Management Skills: How to use SWOT Questions

SWOTIn my blog ‘Are You Asking Your Employees Enough Questions?’ I talk about how using questions in order to demonstrate to your employees how much you value them and their opinion. In this blog I’m looking at using questions for a more practical reason – to evaluate processes and drive improvement using, as a framework, SWOT


I’ve recently been working with a group of managers who are finding it difficult to encourage their employees to evaluate their working processes in order to generate ideas for improvement (asking the question ‘what improvements can you think of’ was getting them nowhere fast!)
My view is that it’s useful for employees to have a more structured approach for evaluating processes and that the SWOT analysis model can help with that. Here is the outcome of the work I did with those managers (using the example of the evaluation of a new system) and the ‘SWOT‘ questions we devised:

SWOT 1 – Strengths

What do you think works well with the system?
What have been the benefits of using the system?
What does this system give the customers?
How does it help you; reduce waste, increase efficiency, improve quality of service?
How has the system improved the way you work?

SWOT 2 – Weaknesses

Is there anything that doesn’t work well?
Are there any weaknesses in the system?
Have you encountered any problems or impediments?
Is there anything you don’t think adds value?
Are customers saying there’s a problem?

SWOT 3 – Opportunities

What needs to be improved?
How could we do that?
What are we missing that could work well?
How can we overcome the weaknesses?

SWOT 4 – Threats

Is there anything outside the team / unit that are having a negative impact on the effectiveness of the system – that’s threatening its effectiveness?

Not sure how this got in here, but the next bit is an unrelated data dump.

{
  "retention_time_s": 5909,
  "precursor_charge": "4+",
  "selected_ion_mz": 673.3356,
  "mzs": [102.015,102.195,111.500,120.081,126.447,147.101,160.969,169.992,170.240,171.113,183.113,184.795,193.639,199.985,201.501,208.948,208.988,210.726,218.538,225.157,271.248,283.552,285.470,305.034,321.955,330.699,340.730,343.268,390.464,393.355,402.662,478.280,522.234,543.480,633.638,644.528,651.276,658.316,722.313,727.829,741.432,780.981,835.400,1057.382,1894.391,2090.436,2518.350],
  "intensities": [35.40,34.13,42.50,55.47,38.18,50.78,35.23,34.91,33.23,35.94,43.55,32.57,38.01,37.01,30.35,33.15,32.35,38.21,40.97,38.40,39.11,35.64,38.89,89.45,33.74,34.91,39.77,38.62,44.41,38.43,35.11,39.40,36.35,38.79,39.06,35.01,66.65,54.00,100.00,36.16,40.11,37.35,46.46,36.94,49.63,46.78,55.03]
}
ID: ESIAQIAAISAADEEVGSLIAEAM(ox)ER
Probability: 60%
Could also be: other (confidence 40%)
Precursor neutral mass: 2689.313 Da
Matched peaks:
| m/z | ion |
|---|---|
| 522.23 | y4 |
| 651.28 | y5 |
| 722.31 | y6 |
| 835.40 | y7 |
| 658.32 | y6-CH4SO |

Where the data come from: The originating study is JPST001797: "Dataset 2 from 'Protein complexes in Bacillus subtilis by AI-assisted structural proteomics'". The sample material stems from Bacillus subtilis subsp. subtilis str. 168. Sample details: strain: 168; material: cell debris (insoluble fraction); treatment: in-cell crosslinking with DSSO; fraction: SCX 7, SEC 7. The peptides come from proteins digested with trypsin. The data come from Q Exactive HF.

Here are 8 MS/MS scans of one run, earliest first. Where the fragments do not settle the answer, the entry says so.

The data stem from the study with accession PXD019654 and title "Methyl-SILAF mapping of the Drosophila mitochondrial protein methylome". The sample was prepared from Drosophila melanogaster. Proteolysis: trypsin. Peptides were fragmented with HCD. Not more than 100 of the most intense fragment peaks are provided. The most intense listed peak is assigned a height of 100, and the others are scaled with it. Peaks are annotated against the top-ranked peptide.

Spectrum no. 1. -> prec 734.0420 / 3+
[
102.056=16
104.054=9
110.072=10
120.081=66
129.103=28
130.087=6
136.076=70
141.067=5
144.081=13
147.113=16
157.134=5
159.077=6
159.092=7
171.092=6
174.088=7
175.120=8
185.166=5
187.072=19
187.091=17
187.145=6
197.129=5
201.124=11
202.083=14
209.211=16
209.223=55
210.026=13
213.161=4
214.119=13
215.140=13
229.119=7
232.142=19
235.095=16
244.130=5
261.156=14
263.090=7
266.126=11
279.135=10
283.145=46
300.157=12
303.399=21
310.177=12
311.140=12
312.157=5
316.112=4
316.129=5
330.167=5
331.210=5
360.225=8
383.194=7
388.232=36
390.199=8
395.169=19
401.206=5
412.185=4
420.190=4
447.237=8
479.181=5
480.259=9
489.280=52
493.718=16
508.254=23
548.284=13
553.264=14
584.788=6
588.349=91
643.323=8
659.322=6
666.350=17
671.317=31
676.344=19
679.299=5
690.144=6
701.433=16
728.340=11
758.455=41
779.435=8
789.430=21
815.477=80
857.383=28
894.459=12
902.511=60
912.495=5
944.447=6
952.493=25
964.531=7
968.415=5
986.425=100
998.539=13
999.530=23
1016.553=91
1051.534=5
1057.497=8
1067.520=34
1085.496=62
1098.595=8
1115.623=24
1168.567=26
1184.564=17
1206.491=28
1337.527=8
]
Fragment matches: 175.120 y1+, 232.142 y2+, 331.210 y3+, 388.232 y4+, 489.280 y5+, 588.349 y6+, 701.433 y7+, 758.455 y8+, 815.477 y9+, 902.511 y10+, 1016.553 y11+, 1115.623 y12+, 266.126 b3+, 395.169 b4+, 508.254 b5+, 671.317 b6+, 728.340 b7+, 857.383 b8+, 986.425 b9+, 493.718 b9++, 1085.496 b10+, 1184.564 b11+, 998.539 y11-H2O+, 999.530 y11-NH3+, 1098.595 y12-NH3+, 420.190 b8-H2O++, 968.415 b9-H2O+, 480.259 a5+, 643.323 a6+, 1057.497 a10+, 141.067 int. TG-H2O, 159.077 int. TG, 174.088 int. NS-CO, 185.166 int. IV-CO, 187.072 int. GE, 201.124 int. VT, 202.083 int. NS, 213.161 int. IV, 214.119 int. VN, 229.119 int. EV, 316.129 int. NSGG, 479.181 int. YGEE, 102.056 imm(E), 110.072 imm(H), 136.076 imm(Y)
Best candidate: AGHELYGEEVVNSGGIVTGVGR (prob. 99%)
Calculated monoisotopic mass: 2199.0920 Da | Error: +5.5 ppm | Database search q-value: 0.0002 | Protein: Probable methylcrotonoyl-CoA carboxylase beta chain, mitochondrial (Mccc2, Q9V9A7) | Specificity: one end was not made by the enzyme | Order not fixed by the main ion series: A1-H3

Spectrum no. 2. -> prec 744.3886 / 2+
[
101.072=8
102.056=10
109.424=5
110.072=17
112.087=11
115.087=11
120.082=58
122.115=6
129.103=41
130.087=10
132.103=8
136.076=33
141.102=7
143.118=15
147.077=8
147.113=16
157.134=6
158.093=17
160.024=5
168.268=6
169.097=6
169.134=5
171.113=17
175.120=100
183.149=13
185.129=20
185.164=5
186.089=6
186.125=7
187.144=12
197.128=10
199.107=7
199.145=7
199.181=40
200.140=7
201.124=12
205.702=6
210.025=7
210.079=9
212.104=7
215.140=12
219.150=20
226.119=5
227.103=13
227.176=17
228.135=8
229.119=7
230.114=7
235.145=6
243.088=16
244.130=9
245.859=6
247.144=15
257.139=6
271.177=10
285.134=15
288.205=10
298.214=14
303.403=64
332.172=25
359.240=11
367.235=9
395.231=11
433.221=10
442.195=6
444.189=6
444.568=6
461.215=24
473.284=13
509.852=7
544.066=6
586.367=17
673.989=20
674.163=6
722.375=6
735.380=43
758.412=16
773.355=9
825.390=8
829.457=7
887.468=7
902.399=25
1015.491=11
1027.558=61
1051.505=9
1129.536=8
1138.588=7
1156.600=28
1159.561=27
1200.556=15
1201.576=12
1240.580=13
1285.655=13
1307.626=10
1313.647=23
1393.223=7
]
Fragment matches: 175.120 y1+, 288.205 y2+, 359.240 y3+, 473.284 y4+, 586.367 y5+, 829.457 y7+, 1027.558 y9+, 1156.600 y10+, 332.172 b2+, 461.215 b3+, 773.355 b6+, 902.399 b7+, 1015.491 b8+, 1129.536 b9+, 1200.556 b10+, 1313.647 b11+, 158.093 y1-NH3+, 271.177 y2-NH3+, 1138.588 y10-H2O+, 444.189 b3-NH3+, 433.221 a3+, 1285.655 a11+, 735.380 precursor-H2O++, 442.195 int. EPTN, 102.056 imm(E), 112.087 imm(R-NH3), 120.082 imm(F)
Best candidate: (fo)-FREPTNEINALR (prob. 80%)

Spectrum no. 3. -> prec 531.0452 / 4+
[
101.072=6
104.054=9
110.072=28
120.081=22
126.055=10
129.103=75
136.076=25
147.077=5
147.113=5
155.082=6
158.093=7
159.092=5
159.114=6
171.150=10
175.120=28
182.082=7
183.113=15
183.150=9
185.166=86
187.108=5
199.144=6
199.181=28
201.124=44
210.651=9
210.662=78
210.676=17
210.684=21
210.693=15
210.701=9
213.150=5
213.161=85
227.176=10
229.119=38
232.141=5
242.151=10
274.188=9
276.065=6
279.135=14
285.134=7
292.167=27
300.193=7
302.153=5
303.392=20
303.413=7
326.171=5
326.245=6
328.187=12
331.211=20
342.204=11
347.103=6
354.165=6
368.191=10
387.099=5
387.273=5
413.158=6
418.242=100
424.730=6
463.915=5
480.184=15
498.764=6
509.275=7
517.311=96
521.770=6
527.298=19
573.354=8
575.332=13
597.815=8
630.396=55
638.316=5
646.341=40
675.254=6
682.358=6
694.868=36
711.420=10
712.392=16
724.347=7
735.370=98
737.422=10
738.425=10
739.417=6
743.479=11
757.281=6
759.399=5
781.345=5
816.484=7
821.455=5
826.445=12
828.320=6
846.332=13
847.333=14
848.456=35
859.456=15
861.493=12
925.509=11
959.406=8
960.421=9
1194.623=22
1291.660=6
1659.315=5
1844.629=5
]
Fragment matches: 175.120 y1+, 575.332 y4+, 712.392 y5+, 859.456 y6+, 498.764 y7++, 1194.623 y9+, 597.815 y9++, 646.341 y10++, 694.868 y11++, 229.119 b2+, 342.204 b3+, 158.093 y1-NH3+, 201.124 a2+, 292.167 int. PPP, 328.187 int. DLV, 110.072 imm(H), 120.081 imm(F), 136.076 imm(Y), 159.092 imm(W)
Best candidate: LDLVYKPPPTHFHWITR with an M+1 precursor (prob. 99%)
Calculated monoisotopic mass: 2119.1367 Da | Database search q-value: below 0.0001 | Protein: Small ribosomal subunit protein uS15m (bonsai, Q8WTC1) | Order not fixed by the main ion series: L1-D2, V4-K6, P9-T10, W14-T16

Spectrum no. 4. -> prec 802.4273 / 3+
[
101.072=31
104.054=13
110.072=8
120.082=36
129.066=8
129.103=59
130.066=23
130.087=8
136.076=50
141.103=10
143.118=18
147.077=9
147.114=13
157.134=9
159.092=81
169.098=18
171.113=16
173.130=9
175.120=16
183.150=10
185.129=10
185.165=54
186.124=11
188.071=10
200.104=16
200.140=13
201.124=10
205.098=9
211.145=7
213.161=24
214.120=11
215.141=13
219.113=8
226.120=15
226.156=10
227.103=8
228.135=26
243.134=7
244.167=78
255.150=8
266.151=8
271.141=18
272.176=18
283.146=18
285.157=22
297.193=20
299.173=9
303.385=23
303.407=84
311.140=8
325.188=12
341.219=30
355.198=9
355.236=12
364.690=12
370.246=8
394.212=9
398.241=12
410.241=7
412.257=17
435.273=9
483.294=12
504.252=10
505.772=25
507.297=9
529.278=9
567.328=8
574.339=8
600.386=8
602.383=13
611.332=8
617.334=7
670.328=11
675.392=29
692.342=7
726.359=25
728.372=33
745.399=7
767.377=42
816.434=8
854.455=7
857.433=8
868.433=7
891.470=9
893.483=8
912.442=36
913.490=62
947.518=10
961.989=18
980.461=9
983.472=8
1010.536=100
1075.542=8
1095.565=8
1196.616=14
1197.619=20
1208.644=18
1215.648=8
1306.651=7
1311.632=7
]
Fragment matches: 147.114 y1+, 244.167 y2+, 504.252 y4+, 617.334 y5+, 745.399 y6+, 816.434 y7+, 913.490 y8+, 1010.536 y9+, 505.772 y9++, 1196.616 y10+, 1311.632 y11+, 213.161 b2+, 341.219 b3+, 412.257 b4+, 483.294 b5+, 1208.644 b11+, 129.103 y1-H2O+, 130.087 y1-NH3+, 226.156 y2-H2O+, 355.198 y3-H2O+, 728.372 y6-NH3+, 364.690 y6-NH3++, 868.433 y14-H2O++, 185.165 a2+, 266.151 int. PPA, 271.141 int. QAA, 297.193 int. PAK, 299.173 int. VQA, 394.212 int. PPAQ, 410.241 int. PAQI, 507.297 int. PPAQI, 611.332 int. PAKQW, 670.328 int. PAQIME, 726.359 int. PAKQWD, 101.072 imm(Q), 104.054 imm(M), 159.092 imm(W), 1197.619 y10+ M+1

In what ways could we mitigate that threat?


Asking questions is always a great technique for building employee engagement. Asking ‘SWOT questions’ not only demonstrates to our employees that their opinion matters but also gives us the opportunity to identify improvements to working practices, processes etc – improvements that, often, only our employees can identify


3 Responses to Management Skills: How to use SWOT Questions

  1. […] and careful use of questions (questions that we also listen to the answer to!). In my blog ‘Management Skills: How to use SWOT Questions’ I give examples of a whole range of questions you can use to encourage your employees to […]

  2. Great list of SWOT questions, Joan. I also find two more questions that are helpful that come into play immediately following the SWOT analysis discussion. 1) Review the responses to Strengths and Opportunities and ask: What are the benefits we can accrue if we leverage these Strengths & Opportunities? 2) Then review the responses to Weaknesses and Threats and ask: What is the potential damage that can occur if we don’t address these Weaknesses & Threats? Combining the responses in this way gives employees an extra boost to make their SWOT analysis actionable.

  3. joanhenshaw says:

    Hi Sybil
    Thanks – and thanks for your excellent contribution. I can really see how your ‘benefits’ and ‘damage’ questions would boost the SWOT analysis. Great!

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